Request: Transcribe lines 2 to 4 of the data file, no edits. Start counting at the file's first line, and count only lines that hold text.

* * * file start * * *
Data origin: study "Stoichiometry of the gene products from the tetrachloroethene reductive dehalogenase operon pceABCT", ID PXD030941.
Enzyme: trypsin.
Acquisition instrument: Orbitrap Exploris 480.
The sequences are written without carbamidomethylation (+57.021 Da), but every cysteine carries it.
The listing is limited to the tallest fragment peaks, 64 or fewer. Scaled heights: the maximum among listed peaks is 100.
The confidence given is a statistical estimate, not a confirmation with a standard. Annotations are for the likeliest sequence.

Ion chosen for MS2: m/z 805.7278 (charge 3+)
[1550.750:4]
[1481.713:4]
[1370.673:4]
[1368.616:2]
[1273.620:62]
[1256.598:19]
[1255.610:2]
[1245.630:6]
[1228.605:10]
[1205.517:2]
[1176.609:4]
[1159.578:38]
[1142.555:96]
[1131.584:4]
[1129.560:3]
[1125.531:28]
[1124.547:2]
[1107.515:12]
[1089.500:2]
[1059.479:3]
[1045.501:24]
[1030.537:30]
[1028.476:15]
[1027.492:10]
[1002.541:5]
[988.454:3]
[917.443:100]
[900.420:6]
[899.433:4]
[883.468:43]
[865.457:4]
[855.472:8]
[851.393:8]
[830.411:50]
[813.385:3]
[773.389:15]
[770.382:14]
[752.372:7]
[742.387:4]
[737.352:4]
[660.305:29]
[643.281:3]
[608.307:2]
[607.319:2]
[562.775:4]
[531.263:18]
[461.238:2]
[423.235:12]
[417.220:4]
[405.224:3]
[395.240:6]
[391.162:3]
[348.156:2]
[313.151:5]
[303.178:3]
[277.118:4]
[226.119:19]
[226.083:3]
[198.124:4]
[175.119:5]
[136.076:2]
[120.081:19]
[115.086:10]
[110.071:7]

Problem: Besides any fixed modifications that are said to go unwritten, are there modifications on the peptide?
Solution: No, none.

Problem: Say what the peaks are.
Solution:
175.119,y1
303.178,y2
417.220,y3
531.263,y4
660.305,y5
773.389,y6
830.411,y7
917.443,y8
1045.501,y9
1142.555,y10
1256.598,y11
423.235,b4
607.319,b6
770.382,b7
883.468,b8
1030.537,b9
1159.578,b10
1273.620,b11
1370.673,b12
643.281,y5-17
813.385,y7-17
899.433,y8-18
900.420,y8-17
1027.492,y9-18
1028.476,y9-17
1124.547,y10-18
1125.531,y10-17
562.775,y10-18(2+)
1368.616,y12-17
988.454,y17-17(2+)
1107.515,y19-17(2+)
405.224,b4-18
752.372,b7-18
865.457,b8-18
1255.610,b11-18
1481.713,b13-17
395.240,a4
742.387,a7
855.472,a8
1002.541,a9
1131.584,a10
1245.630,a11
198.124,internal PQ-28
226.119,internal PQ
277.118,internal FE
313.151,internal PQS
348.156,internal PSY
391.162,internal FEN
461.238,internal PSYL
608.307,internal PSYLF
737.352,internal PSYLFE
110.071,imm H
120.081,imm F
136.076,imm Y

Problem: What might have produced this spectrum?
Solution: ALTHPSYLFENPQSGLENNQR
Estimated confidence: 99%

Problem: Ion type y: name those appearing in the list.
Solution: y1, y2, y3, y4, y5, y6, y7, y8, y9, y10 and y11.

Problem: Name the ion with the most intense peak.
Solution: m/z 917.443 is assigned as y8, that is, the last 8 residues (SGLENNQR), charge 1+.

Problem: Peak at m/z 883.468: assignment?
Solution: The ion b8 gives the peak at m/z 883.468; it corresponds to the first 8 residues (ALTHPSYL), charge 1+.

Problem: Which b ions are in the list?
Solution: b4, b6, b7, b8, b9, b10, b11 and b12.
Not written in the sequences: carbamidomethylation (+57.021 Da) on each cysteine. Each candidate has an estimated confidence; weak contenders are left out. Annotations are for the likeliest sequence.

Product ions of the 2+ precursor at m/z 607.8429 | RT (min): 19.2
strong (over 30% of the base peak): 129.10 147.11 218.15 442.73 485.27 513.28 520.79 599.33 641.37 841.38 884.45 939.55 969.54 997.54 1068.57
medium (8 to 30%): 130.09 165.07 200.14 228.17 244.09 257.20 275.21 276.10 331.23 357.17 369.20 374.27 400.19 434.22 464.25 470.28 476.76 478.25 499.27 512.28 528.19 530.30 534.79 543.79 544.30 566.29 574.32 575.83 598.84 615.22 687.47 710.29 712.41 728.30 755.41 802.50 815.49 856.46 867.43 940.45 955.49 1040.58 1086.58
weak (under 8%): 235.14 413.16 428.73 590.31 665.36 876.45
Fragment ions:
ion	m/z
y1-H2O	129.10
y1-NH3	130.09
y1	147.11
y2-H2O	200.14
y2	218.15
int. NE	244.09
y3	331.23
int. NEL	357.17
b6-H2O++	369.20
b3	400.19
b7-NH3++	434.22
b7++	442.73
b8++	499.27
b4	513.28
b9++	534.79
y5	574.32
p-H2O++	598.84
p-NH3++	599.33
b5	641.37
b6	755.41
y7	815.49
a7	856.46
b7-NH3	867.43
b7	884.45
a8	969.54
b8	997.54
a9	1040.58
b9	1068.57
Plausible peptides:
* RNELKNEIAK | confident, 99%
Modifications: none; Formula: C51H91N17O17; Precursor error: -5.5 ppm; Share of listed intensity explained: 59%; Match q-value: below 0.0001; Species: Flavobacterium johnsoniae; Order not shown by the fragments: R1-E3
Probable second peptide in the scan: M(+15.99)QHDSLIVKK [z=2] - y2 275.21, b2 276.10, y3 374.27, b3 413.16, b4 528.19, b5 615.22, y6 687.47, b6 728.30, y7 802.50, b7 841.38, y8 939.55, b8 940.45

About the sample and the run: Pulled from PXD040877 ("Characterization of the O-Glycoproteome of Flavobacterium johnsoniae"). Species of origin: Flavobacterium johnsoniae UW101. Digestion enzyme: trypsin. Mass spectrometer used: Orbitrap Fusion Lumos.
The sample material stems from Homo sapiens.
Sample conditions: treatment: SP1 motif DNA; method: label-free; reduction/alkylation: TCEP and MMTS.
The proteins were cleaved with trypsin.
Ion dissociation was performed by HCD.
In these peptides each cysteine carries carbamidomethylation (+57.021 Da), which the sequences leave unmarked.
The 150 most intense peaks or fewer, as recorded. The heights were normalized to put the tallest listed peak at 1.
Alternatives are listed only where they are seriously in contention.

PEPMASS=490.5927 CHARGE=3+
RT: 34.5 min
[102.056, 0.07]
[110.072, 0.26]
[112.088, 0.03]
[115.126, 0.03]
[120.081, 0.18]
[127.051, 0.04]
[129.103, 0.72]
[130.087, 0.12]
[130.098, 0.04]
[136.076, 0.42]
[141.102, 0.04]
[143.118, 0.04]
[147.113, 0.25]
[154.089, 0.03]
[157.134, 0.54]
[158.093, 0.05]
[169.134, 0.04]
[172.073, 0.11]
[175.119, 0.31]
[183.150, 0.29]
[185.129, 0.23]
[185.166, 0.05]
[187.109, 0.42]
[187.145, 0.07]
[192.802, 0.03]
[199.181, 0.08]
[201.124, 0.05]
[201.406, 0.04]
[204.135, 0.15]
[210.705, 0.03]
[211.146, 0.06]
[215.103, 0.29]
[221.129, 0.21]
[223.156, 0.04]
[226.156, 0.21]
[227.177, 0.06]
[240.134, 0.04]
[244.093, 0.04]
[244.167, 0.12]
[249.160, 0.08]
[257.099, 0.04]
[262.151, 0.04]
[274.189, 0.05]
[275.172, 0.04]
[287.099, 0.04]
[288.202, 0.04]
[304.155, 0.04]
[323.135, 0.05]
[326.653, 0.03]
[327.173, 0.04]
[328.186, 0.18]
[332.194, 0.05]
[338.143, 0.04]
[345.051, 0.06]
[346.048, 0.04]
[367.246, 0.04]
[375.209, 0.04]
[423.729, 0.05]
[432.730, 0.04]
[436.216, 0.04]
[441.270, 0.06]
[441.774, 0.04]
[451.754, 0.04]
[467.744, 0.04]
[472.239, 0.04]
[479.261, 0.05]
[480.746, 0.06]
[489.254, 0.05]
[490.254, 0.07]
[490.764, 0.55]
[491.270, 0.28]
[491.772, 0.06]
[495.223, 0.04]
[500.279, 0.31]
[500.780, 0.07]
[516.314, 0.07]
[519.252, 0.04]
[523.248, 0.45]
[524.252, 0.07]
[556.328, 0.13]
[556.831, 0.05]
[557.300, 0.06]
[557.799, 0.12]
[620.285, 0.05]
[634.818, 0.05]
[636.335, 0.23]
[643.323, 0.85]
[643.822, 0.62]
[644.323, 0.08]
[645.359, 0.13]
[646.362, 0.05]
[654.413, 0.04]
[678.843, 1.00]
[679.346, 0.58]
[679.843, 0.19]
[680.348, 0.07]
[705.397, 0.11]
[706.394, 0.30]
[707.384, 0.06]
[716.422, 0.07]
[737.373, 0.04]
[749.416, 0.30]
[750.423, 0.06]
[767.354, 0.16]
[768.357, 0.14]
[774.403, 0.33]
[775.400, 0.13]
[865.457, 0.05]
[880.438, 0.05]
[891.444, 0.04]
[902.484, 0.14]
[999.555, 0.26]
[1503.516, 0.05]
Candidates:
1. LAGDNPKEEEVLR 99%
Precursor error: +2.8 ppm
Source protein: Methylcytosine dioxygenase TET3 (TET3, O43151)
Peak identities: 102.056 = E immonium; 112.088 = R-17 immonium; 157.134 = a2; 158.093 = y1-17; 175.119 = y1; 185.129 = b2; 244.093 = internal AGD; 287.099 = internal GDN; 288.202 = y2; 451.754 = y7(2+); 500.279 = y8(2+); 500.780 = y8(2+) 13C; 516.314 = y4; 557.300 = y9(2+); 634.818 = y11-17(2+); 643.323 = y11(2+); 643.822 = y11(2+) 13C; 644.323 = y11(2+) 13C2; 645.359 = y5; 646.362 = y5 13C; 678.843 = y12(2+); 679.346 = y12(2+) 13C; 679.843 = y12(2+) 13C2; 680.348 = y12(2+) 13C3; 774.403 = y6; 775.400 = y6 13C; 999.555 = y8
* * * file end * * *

Enzyme: trypsin.
Acquisition instrument: Orbitrap Exploris 480.
The sequences are written without carbamidomethylation (+57.021 Da), but every cysteine carries it.